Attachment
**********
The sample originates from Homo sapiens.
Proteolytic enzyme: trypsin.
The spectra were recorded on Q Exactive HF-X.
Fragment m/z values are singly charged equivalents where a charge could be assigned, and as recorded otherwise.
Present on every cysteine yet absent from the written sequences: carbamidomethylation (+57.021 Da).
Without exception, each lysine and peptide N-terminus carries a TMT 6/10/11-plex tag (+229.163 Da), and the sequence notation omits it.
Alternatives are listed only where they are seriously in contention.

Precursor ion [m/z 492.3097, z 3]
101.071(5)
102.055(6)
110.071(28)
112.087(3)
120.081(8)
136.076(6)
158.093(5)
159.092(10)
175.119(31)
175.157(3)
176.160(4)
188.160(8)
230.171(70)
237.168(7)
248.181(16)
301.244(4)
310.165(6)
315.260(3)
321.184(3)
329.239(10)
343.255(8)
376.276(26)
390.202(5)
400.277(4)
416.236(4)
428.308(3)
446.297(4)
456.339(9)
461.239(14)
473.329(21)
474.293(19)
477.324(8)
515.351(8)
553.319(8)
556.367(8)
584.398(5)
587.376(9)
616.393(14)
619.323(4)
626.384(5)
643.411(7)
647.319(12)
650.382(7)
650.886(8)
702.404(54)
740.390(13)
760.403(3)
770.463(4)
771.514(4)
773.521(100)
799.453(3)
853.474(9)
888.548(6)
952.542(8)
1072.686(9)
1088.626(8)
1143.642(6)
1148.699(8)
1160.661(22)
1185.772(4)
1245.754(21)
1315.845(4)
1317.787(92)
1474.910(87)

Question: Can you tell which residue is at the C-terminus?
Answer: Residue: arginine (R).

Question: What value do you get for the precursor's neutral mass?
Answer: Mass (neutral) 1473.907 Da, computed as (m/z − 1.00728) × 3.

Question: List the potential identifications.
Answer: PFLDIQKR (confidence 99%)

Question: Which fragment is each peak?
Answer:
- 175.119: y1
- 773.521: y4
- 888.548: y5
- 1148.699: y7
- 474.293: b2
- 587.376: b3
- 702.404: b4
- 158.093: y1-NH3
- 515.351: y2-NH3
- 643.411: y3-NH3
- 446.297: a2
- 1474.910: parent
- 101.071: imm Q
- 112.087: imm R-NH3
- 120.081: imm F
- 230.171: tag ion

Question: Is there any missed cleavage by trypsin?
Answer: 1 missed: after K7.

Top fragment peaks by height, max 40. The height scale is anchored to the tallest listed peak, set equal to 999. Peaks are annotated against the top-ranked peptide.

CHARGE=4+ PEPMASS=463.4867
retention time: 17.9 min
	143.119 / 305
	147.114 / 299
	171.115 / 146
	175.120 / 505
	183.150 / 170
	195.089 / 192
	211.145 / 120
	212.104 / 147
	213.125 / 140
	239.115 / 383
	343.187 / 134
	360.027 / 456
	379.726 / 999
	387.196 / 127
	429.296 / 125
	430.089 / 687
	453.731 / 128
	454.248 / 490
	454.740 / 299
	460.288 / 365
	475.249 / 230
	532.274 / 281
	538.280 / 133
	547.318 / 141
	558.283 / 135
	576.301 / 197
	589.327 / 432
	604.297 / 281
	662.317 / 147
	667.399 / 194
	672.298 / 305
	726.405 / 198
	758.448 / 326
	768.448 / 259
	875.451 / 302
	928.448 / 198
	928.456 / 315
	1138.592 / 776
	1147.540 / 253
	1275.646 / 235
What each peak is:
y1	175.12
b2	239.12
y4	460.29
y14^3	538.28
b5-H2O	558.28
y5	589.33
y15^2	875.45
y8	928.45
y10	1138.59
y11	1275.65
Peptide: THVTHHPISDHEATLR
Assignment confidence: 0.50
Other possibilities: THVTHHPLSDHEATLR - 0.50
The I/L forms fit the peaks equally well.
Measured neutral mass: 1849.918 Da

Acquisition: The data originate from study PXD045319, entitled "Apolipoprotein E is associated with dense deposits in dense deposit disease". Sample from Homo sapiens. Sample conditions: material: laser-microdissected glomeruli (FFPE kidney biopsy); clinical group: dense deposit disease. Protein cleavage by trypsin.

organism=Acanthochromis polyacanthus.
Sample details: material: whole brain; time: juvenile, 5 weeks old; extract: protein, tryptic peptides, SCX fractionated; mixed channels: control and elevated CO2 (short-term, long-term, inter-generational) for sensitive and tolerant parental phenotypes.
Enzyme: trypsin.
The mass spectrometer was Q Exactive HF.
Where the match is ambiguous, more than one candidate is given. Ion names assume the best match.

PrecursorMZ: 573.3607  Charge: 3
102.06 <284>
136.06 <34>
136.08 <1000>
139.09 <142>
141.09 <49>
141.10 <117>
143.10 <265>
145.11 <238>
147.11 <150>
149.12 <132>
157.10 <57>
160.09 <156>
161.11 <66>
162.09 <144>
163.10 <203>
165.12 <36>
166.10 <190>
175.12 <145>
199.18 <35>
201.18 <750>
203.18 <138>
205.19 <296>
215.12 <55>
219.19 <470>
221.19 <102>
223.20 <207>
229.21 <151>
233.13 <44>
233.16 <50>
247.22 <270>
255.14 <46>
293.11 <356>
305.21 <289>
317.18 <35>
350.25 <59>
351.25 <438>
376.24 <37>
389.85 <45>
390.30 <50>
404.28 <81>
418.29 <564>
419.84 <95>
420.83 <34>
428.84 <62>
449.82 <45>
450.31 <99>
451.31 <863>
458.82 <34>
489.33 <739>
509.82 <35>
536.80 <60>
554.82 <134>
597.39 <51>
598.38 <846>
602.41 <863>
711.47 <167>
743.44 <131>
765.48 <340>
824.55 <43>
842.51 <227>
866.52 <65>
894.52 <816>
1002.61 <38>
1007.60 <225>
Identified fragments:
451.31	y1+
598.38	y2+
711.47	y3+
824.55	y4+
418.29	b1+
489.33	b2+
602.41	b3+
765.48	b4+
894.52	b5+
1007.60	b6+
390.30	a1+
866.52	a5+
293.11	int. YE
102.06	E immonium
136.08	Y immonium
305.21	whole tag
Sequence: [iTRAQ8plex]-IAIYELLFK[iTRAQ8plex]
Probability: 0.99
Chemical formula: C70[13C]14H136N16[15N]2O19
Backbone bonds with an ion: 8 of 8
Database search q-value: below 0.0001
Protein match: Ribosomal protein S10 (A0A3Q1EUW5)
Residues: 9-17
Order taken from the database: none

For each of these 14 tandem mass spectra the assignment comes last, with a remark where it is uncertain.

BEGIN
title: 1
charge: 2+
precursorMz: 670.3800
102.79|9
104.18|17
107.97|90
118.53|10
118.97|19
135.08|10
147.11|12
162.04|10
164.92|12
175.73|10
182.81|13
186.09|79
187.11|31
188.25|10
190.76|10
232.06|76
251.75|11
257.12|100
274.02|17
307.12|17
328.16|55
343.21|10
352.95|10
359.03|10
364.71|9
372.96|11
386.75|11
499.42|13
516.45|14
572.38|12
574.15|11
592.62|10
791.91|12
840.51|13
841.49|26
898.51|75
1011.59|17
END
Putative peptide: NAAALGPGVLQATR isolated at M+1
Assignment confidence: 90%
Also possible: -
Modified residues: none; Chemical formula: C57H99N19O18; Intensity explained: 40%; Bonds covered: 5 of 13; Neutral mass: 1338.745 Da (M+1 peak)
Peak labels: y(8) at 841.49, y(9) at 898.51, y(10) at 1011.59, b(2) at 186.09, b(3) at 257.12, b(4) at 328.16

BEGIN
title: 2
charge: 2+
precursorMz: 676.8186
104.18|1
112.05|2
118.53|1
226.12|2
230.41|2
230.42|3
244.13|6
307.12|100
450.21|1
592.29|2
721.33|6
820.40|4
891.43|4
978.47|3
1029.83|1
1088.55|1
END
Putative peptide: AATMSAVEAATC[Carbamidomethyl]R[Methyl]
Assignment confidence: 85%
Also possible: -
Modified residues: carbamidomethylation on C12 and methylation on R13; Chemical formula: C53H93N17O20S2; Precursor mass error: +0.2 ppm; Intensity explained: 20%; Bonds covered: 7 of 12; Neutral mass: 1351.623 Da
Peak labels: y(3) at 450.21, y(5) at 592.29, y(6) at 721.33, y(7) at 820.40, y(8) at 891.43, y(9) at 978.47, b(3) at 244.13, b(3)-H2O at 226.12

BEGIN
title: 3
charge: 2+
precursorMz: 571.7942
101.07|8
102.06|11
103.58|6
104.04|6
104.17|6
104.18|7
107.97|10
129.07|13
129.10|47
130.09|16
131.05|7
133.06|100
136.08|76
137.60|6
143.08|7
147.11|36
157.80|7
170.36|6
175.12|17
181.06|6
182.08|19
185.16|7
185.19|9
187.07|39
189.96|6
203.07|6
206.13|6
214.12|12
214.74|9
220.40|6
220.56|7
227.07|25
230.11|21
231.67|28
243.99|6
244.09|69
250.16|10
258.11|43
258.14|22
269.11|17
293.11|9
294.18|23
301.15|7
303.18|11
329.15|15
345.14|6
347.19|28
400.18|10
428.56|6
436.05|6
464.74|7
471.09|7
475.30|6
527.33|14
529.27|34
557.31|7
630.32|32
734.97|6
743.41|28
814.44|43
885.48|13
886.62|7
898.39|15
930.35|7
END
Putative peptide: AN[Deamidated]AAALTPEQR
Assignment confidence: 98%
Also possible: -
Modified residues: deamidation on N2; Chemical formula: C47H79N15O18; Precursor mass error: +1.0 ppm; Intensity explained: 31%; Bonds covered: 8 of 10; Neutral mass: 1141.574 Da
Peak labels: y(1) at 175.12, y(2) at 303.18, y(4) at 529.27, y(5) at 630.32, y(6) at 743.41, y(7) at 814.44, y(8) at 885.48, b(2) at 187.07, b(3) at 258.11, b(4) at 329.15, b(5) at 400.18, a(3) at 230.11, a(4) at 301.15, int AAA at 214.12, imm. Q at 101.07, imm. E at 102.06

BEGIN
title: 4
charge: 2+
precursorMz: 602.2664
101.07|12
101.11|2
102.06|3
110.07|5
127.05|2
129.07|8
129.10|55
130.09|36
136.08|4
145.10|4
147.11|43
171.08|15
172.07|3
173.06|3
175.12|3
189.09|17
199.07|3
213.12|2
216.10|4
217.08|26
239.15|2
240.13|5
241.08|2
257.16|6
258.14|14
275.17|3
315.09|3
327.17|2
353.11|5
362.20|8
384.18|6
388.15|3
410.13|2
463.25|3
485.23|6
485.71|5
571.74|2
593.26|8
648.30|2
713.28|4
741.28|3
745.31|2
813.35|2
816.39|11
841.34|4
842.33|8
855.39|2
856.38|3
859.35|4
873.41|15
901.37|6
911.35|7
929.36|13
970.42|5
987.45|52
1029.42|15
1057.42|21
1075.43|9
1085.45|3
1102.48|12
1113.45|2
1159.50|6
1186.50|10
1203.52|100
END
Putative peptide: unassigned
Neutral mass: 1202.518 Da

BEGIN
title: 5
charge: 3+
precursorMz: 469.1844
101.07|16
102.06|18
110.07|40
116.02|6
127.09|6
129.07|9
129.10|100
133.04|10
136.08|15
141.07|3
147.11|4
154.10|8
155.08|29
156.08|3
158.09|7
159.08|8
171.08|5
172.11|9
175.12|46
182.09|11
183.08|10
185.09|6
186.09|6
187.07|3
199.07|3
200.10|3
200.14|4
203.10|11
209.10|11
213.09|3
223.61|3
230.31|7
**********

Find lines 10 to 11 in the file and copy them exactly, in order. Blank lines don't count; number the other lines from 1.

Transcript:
102.055(6)
110.071(28)